The blob lives. Or at least, it has been reconstructed in a three-dimensional computer model.
Researchers at Imperial College London cut a fossil into 200 pieces and scanned each piece into a computer to build the model. The tiny three-millimeter-long fossilized creature has been named Drakozoon but looks like a "blob."1 It was found in strata near the bottom of the rock record, so it interests those who believe that fossilized organisms found at that depth evolved into today's creatures.
A college press release described the creature as jelly-like and roughly cone-shaped, with a tough exterior that included a hood. Its retractable tentacles held out particle-catching fans for feeding. It was entombed in sediment while its stalk was still attached to a small-shelled marine creature called a brachiopod (which looks the same as its modern counterparts).
An online video on the Imperial College website shows the 3D image of the Drakozoon created by the research team. The press release declared that "the model is helping researchers to understand what primitive species on early Earth looked like and how they might have evolved into the types of creatures that are on Earth today."1
So, into what did the blob evolve? Some researchers observed traces of what appeared to be segments in the form of eight body grooves. If it did have a segmented body, then according to evolutionary reckoning it could have been the ancestor or descendant of other segmented creatures, like earthworms or trilobites.
However, worm burrows have been found in much older rock layers,2 as well as in the same British limestone as the Drakozoon. Trilobites are well-known segmented arthropods of the Cambrian, which is below the Drakozoon layer, and tiny tracks presumably made by segmented creatures were also found beneath the Cambrian.3
These potential descendants lived long before their presumed blob ancestor. Actually, there is no way to tell from just fossils whether or not any similar-looking creature was an ancestor or descendant, so finding segments on this particular fossil adds more confusion than clarity to any related evolutionary story.
But not all agree that the grooves represent segments. "Others think that their bodies were structured in more free-form ways, similar to slugs."1 So, despite the press release's optimistic tone, the details of the data do not clarify the blob's status on the evolutionary tree. Of course, this would be expected if this creature was created as a stand-alone organism, not as part of a continuum of gradually morphing creatures as Darwin's followers imagine it.
Darwin once explained the lack of transitional life forms in the fossil record by saying, "No organism wholly soft can be preserved."4 He reasoned that most of the transitions occurred in soft parts, which he thought were not fossilized. But the blob was a soft organism.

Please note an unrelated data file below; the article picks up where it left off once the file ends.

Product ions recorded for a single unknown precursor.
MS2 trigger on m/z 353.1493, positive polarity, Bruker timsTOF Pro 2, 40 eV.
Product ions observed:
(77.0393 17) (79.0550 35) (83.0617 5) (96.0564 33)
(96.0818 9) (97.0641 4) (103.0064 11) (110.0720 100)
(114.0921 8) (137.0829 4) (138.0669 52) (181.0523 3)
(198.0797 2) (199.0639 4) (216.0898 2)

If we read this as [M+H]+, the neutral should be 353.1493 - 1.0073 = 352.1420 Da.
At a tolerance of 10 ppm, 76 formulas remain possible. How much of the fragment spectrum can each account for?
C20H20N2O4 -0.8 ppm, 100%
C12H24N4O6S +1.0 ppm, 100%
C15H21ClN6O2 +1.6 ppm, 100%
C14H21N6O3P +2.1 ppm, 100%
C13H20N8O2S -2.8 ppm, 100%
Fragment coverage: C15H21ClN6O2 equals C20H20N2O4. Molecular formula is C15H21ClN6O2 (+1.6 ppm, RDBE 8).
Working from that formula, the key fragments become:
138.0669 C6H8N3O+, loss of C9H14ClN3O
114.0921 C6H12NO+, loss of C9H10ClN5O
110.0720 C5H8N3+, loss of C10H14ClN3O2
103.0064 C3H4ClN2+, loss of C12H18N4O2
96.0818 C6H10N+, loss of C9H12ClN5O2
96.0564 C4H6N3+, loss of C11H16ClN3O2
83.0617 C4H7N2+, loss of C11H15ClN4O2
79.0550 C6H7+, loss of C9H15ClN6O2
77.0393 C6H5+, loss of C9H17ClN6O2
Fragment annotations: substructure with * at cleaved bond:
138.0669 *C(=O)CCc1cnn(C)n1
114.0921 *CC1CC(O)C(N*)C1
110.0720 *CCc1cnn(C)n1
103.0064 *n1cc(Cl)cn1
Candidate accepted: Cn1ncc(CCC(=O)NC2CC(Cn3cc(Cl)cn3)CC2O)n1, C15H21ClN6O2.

In fact, the Drakozoon was discovered six years ago in the "Herefordshire Lagerstätte, one of England's richest deposits of soft-bodied fossils."1 Punctuated by layers of volcanic ash, this deposit consists of mud that hardened rapidly to entomb an array of soft-bodied marine creatures, including sponges and delicate microscopic radiolarians.
The Imperial College press release stated, "The researchers say it is very rare to find ancient soft bodied creatures intact because they normally decompose before they can be preserved in sediment."1 When compared to the high volume of shelled creatures like clams in the fossil record, soft bodies are certainly rare. However, their impressions, casts, footprints, molds and mineralized whole bodies are constantly surfacing in scientific journal reports. Sponge embryos, jellyfish, squid, brains, and many other soft-body fossils have been found. These squarely refute Darwin's assertion.
But even more remarkable are the over 50 unique fossil caches around the world that have provided original soft tissue samples--skin, collagen, and blood vessels--of birds, mammals, and dinosaurs.5
While fossilized soft parts are rare, they should not exist at all if today's slow processes are the only options available to explain the past. And although original soft tissue is even rarer, it should have completely decayed long ago if the earth's rock layers are actually as old as their evolutionarily assigned dates indicate.
Instead, it is clear from both the fossil record--including the soft-bodied Drakozoon--and the Bible's record that earth's history did not consist of vast ages of slow-and-gradual events. Instead, it was characterized by recent and short-lived major and minor catastrophes.
- Ancient blob-like creature of the deep revealed by scientists. Imperial College London press release, August 4, 2010, reporting on research published in Sutton, M. D. et al. A soft-bodied lophophorate from the Silurian of England. Biology Letters. Published online before print August 4, 2010.
- Seilacher, A., P. K. Bose and F. Pfluger. 1998. Triploblastic Animals More Than 1 Billion Years Ago: Trace Fossil Evidence from India. Science. 282 (5386): 80-83.
- Thomas, B. Fossil Footprints Trample Evolution's Timeline. ICR News. Posted on icr.org October 15, 2008, accessed August 4, 2010.
- Darwin, C. 1968. The Origin of Species. J. W. Burrow, ed. Middlesex, UK: Penguin Books Inc., 298.
- Fresh Tissues Show That Fossils Are Recent. Posted on icr.org, accessed August 4, 2010.
* Mr. Thomas is Science Writer at the Institute for Creation Research.
Article posted on August 10, 2010.